How to Build a Tomato Trellis for Staking Tomatoes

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Updated 5.13.24

A tomato trellis is a large frame, set along a row of tomatoes, with vertical hanging twines for each plant. 

Tomato plants are trained up the twine for support as they grow.

A trellis is a cost-effective, time-saving way to stake tomatoes, especially if you grow more than just a few plants. Trellises come in all shapes and sizes. They're easy to build ... in fact, when it comes to tomato trellises, you can improvise and DIY your own tomato trellisOften when gardeners discover how simple it is to build a trellis, it becomes their preferred way to stake tomatoes!

Advantages to using a tomato trellis for staking

  • It’s one of the least expensive ways to stake tomatoes. A trellis uses just 4 stakes for 5-8 plants, versus one post for each plant with traditional staking. Cages often are even more expensive than stakes.
  • A trellis is easy to build!
  • Maintaining your plants with trellis support is simpler than maintaining them with stakes. Staking requires continual tying throughout the season – a time-consuming task. With a tomato trellis, twine is already in place. You simply need to train new branches onto the twines, which takes mere seconds. A tomato trellis saves time over the season.

Are there drawbacks to using a tomato trellis?

Set up can take a little more time for a trellis than with other forms of staking.

What to know about tomato trellising

  • Install your trellis after you have planted tomato plants.
  • Check plants every few days to train new branches up trellis. Training branches is especially important if you don’t prune your tomatoes – you’ll have more branches that need support. (Of course, if you stake tomato plants in the traditional method, you’ll need to tie up new tomato branches every few days, too – whether or not you prune.)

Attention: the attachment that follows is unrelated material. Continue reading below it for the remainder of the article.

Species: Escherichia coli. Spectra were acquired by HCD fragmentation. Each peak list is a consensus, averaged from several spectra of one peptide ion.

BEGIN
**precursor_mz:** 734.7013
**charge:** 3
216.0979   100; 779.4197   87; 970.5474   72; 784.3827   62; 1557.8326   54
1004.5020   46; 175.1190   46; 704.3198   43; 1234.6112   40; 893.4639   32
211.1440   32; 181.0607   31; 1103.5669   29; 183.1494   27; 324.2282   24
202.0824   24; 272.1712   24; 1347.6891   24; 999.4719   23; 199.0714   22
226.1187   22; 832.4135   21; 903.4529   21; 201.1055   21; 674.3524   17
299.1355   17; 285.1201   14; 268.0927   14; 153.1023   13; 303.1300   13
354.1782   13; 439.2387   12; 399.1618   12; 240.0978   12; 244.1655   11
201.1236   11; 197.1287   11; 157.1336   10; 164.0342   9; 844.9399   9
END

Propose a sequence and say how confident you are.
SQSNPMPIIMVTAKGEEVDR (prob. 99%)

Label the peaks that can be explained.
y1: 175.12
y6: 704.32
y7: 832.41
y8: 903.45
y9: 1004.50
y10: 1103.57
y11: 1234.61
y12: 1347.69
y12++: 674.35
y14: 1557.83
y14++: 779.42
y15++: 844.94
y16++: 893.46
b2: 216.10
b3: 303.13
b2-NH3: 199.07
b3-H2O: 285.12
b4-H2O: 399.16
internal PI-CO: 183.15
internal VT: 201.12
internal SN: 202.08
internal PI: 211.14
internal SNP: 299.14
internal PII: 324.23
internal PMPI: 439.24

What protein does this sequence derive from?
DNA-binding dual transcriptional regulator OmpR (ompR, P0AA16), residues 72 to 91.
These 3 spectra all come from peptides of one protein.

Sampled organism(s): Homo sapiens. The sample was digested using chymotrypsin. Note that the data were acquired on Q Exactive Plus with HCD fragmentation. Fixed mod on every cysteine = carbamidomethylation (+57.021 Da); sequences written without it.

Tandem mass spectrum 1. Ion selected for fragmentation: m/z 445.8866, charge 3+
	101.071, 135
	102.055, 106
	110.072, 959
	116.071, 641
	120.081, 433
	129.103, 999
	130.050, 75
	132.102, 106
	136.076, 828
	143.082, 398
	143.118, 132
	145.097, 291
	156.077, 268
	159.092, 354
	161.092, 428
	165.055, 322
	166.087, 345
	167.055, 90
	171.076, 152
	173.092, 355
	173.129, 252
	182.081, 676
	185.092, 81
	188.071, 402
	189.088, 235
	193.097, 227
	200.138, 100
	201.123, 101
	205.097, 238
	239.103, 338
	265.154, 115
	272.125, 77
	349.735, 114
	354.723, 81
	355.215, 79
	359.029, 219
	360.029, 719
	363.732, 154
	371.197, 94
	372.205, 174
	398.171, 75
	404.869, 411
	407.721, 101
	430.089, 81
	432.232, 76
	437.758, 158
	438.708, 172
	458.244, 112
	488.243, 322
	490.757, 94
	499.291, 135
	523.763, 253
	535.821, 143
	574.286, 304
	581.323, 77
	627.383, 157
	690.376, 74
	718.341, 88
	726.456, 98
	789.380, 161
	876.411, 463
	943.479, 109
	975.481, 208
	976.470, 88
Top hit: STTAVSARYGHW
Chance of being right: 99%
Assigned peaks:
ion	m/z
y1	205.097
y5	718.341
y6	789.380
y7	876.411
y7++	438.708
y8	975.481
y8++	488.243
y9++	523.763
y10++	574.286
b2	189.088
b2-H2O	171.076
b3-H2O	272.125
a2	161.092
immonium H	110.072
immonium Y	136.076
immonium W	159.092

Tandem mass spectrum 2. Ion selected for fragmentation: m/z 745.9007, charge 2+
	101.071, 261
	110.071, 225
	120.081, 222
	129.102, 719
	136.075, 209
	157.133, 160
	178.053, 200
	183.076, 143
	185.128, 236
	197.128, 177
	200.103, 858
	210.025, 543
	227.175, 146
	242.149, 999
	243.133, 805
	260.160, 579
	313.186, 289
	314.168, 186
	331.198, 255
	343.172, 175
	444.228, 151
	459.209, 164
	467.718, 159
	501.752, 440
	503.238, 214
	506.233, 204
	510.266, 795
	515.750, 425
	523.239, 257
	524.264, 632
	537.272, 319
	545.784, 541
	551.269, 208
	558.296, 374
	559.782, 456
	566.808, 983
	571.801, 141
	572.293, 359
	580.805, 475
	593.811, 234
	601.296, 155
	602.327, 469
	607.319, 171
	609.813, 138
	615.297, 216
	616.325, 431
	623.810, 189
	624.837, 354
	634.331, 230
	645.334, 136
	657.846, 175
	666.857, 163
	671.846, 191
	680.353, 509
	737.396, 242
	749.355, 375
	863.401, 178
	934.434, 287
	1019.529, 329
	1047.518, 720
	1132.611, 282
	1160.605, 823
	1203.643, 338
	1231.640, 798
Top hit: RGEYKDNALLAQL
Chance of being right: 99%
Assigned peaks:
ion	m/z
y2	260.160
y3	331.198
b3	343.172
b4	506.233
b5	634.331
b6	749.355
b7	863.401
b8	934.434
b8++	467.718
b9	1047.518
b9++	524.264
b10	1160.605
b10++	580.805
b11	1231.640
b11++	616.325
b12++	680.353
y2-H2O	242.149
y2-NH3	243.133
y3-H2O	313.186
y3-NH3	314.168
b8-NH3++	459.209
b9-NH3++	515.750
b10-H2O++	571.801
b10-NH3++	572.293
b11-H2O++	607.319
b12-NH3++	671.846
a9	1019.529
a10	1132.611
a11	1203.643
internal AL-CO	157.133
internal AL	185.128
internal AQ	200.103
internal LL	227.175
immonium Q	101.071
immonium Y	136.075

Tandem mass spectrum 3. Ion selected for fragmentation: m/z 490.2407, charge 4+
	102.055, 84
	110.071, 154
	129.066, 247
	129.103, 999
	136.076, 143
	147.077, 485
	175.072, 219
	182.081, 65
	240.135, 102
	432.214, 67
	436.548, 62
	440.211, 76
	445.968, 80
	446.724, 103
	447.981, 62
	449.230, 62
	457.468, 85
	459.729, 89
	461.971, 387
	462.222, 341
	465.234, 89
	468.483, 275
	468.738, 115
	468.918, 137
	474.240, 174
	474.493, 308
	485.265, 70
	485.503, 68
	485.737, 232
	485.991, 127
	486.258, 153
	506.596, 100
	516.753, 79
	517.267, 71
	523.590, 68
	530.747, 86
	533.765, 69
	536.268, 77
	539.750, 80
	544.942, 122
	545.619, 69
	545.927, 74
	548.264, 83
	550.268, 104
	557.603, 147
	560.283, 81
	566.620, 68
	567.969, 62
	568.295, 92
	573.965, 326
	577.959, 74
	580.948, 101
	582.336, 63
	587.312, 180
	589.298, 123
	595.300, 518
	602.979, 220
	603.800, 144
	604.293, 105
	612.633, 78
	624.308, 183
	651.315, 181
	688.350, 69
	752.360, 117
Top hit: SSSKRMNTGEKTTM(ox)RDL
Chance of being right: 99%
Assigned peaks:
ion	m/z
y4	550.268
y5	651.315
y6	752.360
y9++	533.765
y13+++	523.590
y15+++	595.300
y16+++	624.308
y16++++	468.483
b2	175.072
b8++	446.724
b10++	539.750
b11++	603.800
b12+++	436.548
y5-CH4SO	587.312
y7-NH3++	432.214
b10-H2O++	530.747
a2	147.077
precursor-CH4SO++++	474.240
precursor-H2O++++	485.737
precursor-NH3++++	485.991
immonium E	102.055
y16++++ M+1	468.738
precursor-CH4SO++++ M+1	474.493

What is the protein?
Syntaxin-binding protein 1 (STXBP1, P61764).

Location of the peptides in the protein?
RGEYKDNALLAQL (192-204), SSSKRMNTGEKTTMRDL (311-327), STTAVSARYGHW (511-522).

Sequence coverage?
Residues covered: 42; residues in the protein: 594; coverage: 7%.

One way to build a tomato trellis

What you need:

  • Four 6-foot metal fence posts or three 6-foot metal fence posts and two 8-10 foot nylon garden stakes (fence posts have holes, making it easy to attach them to each other with nylon ties)
  • Bolts
  • Nylon ties
  • Hemp twine
  • Hammer or sledgehammer
  • Wrench

What to do:

1. Decide where you want to place your trellis along your tomato row. Choose a distance about 10 feet long. Make sure there’s a tomato plant in the ground at either end of your planned trellis length, since end posts will serve as stakes for those plants.

bolt stakes together to create trellis crossbar

2. On the ground, lay out two metal posts (or two nylon garden stakes) to make the trellis crossbeam, overlapping the areas to be joined by foot or more. With a wrench and bolts, attach metal posts in the center to create the trellis’ horizontal bar. If you're using nylon stakes to make the crossbeam, overlap them by a foot or more and attach them tightly together with nylon ties, since they don’t have holes for bolts. As you position the stakes together, make sure their combined length is about a foot longer than the spread along which you plan to install the trellis.

use nylon ties to attach trellis bars

3. With hammer or sledgehammer, drive two metal posts into the ground along your planned trellis length, each next to a tomato plant. If you are using nylon stakes for the crossbeam, then drive a third metal post into the ground about halfway between the two end posts to give additional support – also next to a tomato plant to provide its stake.

4. To create the trellis frame, attach the horizontal bar across the top of the vertical bars, using 3-4 nylon ties on both ends to secure. (If you are using nylon stakes for the crossbeam, then be sure to strap the center post to the crossbeam, too.)

loop twine from plant over bar and back to create trellis ties

5. Use a double string of hemp twine to support each tomato plant. (Plants can get quite heavy during the season.) To string the support, twist or loop one end of the hemp twine around each tomato plant. Be careful that the loop is not too tight, since plants will grow significantly during the season. Run the twine upwards to the horizontal crossbeam, loop it over the beam and back down to the plant, and secure the second end on the plant. Alternatively, let the twine dangle at the plant, loop it over the crossbeam and back down to the plant, and twist both ends together on a plant branch. 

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